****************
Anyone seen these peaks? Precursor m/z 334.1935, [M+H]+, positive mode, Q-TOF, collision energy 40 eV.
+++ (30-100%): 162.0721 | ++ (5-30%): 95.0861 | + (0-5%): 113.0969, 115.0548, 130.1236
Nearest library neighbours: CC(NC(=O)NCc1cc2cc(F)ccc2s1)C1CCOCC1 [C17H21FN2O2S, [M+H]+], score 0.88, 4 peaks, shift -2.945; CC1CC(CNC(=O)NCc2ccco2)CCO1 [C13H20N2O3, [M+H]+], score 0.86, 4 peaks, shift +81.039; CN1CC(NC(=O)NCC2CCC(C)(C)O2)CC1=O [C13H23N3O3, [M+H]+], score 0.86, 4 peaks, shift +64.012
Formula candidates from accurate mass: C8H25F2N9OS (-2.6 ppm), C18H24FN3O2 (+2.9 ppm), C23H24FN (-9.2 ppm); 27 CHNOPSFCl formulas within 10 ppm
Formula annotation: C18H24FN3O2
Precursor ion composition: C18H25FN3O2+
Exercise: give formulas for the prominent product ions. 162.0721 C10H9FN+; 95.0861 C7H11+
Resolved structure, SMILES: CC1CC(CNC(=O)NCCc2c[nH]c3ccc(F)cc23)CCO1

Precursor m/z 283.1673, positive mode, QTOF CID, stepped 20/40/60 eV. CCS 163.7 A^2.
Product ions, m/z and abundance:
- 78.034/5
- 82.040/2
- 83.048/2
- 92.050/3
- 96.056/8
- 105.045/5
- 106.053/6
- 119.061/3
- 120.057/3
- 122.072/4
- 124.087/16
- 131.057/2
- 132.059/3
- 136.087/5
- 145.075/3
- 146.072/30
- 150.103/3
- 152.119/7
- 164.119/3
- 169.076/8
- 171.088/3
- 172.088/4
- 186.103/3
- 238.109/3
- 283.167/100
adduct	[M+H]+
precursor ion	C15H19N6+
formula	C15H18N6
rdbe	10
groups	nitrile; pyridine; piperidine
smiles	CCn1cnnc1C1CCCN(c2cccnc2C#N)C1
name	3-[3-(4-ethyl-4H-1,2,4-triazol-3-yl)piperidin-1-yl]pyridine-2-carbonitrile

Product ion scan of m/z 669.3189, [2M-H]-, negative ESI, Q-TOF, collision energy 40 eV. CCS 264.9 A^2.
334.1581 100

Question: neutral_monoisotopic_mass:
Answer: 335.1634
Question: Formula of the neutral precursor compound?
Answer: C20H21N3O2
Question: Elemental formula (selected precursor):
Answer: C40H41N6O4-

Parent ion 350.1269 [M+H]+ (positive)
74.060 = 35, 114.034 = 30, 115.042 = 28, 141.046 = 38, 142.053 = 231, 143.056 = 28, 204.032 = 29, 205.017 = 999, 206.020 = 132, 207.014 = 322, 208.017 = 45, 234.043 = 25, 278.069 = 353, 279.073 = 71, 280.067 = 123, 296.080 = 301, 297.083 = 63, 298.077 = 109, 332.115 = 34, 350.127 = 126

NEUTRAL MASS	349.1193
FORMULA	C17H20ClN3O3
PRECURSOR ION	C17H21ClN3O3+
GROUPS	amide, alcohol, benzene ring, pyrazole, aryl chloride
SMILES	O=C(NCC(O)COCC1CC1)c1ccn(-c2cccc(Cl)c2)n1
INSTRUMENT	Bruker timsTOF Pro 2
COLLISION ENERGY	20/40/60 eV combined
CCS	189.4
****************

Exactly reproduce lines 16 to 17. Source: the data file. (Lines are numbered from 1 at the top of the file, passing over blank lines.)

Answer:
- 105.045/5
- 106.053/6